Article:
While ruxolitinib improves outcomes in patients with myelofibrosis (MF), some patients’ disease may have a suboptimal response to JAK inhibition due to persistent PI3K/AKT pathway activation. In a phase II trial of patients with MF who were receiving ruxolitinib, the addition of parsaclisib, a highly selective next-generation PI3K? inhibitor, led to improvements in spleen volume reduction and symptom burden. The combination also appeared to be well tolerated.
Abdulraheem Yacoub, MD, from Kansas University Medical Center, who presented these findings at the 2021 AACR Annual Meeting, noted that the safety and efficacy findings appeared to favor the daily-dosing strategy.
The trial enrolled people with primary/secondary MF, an Eastern Cooperative Oncology Group score of ?2, and suboptimal response after at least 6 months of treatment with ruxolitinib. Suboptimal response was defined as palpable spleen >10 cm below left subcostal margin or palpable spleen 5 to 10 cm below LSM and active symptoms.
Per trial protocol, patients remained on their stable ruxolitinib dose and were randomized to either add-on parsaclisib QD/QW (10 or 20 mg once-daily for 8 weeks/same dose once-weekly thereafter) or parsaclisib QD (5 or 20 mg for eight weeks/5 mg once daily thereafter).
At the time of data cutoff, 33 patients had received parsaclisib QD/QW and 20 received it QD, for a median treatment duration of 197 days. The median average daily doses of each agent were parsaclisib 4.9 mg/day and ruxolitinib, 30.0 mg/day.
At baseline, spleen volumes were 2,333 cm3 in the QD/QW group and 1,890 cm3 in the QD group. The median percent changes in spleen volume by 12 weeks after parsaclisib addition were ?2.3% and ?15.4%, respectively. The reduction was greater at week 24 (?2.5% with QD/QW and ?25.4% with QD). One-third of patients had a spleen volume reduction ?10% at week 12 in the QD/QW group, compared with 59% in the QD group.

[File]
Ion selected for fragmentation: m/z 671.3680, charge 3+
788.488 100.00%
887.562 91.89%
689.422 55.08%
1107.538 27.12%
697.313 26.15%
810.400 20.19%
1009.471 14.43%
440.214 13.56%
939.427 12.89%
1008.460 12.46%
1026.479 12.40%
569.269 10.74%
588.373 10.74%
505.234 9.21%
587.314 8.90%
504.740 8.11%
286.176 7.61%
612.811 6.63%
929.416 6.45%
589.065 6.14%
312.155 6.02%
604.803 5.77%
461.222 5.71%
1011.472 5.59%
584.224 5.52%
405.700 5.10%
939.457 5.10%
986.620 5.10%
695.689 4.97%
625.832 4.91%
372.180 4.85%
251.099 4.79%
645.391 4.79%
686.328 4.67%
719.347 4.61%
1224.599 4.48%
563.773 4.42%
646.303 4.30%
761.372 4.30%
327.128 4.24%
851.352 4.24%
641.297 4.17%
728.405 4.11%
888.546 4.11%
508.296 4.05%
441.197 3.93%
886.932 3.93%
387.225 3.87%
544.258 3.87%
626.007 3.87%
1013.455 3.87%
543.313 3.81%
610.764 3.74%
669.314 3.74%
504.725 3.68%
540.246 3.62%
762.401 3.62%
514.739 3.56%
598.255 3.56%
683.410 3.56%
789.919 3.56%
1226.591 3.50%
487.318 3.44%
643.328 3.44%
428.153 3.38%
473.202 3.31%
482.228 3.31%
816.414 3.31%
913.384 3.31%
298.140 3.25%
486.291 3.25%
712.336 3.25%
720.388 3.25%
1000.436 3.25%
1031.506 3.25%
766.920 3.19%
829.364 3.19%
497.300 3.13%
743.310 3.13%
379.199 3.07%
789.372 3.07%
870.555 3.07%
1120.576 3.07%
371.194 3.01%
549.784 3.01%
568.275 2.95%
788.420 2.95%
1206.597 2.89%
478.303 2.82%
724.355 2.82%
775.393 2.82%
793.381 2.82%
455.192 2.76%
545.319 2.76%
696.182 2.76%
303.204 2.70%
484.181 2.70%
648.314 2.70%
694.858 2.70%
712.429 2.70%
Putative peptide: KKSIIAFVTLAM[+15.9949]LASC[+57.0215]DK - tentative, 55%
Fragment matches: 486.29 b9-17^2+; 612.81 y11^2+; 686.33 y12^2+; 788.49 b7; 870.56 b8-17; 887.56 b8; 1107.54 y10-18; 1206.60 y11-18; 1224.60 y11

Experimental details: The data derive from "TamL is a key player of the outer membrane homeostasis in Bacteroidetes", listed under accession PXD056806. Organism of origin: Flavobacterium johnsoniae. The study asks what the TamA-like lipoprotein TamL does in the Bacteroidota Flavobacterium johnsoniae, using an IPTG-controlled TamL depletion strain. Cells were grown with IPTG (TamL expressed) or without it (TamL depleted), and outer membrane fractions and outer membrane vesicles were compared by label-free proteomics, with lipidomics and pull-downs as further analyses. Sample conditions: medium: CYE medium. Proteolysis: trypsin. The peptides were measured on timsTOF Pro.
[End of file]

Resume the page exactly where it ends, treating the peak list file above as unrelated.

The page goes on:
Myelofibrosis-Symptoms Assessment Form Total Symptom Scores dropped by a median of –14% in the QD/QW and ?39.6% in the QD group.
Notably, hemoglobin levels in all study subjects remained stable during the study and there were no cases of anemia. Also, in the daily dosing-only group, there was no colitis, grade 2 or higher diarrhea, or rash. One AE of special interest in the all-daily dosing group was varicella-zoster virus infection, which occurred in only 1 patient. AEs of special interest among patients treated daily/weekly were grade 2 or greater diarrhea in 4 patients, elevated liver function tests in 2 patients, grade 2 or greater rash in 1 patient, and varicella-zoster virus infection in 1 patient.
The nonhematologic adverse events (AEs) observed were primarily grade 1/2, Dr. Yacoub reported. Grade 3/4 treatment-related, nonhematologic AEs included disseminated tuberculosis, enteritis, fatigue, hypertension, increased alanine aminotransferase, and increased aspartate aminotransferase with QD/QW dosing and stomatitis with QD dosing. In the QD/QW and QD groups, respectively, 18% and 30% had new-onset grade 3 thrombocytopenia, but hemoglobin levels remained steady during the study in both groups. No colitis or dose-limiting diarrhea/rash occurred.
Approximately half of patients in each dosing group required an interruption of parsaclisib, and 12% in the QD/QW group and 2% in the QD group interrupted ruxolitinib due to AEs.
Based on these results, the authors concluded that add-on parsaclisib was efficacious in the population of patients with MF who experience suboptimal response to ruxolitinib response, with a preference for once-daily dosing.